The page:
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God's Own PartyThe Making of the Christian Right$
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Daniel Williams

Print publication date: 2010

Print ISBN-13: 9780195340846

Published to Oxford Scholarship Online: September 2010

DOI: 10.1093/acprof:oso/9780195340846.001.0001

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The Emergence of a Fundamentalist Right

The Emergence of a Fundamentalist Right

Chapter:
(p.33) Two The Emergence of a Fundamentalist Right
Source:
God's Own Party
Author(s):

Daniel K. Williams (Contributor Webpage)

Publisher:
Oxford University Press
DOI:10.1093/acprof:oso/9780195340846.003.0002

While most evangelicals supported Eisenhower’s centrist conservatism and moderate position on civil rights, self-identified fundamentalists, including Bob Jones, Jr., Billy James Hargis, Carl McIntire, John R. Rice, and Jerry Falwell, supported the more radical positions of the “far right.” Like Billy Graham, they were strongly anticommunist, but unlike Graham, they defended racial segregation and denounced the early civil rights movement. This chapter traces the emergence of a fundamentalist political program that operated alongside the more mainstream evangelical politics of the 1950s. The chapter argues that fundamentalists’ support for racial segregation, a position that was unpopular with many northern evangelicals, prevented them from attaining national political influence during the 1950s. Nevertheless, fundamentalists’ political activities during this decade shaped the political consciousness of many pastors, including Falwell, who would later become Religious Right leaders.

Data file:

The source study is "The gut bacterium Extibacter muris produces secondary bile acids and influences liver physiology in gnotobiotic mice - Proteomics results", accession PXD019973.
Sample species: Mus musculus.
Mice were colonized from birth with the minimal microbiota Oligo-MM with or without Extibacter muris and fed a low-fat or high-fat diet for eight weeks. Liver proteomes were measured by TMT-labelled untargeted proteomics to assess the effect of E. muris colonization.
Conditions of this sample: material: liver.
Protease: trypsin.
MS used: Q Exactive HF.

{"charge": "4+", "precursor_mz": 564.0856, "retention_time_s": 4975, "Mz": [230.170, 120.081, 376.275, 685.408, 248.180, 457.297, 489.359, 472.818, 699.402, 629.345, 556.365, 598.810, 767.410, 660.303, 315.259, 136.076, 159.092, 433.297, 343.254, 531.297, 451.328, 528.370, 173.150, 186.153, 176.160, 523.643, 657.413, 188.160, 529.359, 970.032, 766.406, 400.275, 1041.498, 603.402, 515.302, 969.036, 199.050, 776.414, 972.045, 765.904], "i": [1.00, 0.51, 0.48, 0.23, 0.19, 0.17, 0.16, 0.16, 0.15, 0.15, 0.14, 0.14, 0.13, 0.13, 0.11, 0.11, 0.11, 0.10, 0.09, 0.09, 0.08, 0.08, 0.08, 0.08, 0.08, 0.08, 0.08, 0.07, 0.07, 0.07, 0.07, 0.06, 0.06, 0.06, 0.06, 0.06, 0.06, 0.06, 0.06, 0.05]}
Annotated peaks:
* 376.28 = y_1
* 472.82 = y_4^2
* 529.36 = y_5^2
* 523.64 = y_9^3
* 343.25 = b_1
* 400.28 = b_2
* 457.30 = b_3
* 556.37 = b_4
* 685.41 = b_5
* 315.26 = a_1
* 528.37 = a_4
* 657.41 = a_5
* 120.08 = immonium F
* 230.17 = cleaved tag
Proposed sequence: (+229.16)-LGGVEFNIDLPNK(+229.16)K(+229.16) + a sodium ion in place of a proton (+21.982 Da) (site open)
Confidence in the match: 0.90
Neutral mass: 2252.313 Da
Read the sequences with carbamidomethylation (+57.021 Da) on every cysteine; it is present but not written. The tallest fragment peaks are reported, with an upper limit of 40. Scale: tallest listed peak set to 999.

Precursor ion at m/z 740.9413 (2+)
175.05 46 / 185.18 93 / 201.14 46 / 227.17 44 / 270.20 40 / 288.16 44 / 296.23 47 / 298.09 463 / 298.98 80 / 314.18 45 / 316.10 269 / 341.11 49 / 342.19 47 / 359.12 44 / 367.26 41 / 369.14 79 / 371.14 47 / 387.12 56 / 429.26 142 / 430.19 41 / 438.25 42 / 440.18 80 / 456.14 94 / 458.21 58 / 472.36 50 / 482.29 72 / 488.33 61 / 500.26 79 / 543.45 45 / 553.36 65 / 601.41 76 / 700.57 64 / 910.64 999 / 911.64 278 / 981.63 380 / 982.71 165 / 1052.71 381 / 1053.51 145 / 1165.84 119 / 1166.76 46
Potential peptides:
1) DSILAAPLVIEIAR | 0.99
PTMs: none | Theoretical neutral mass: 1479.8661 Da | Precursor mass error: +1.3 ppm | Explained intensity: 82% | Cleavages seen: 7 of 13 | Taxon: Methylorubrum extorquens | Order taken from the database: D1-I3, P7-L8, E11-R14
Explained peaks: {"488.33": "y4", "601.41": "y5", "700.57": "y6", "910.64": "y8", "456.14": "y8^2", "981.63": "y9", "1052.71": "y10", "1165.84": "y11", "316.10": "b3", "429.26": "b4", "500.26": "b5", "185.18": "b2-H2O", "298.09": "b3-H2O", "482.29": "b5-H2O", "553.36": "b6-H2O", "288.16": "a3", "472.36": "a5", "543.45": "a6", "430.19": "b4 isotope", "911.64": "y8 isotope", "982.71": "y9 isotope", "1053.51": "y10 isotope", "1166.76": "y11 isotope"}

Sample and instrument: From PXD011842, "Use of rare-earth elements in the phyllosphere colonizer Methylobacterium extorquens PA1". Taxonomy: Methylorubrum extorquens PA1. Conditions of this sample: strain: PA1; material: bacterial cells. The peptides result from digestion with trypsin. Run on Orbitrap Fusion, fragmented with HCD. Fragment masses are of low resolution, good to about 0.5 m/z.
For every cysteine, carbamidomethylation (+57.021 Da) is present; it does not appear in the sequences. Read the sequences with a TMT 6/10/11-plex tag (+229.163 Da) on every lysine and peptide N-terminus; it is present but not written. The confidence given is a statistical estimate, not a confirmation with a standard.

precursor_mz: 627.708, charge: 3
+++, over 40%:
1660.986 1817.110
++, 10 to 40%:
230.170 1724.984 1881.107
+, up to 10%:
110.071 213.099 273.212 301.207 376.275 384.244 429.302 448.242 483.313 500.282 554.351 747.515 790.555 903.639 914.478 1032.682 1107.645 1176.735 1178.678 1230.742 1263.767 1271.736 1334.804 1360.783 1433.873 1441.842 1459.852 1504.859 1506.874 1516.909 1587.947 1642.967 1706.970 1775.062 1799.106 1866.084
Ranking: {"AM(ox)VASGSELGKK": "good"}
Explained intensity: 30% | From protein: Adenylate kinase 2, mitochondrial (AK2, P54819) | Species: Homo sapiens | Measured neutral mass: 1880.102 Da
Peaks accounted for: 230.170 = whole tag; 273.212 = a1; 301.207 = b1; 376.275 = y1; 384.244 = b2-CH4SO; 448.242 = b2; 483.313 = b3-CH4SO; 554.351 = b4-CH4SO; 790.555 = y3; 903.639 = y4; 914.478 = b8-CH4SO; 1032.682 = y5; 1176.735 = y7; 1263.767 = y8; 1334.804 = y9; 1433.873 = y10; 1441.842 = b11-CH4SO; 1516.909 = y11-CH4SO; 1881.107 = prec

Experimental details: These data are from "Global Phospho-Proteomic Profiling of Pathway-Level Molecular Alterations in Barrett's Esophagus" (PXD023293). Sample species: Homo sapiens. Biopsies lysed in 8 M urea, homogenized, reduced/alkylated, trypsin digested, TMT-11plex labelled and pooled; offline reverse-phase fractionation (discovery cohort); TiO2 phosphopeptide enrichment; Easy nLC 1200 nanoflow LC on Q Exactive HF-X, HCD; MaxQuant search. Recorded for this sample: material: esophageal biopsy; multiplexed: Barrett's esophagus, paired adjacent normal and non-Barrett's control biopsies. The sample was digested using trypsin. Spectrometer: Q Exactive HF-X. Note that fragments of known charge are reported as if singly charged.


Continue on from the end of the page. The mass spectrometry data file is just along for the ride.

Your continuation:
Keywords:   Billy James Hargis, Bob Jones, Carl McIntire, civil rights, Falwell, far right, fundamentalists, John R. Rice, segregation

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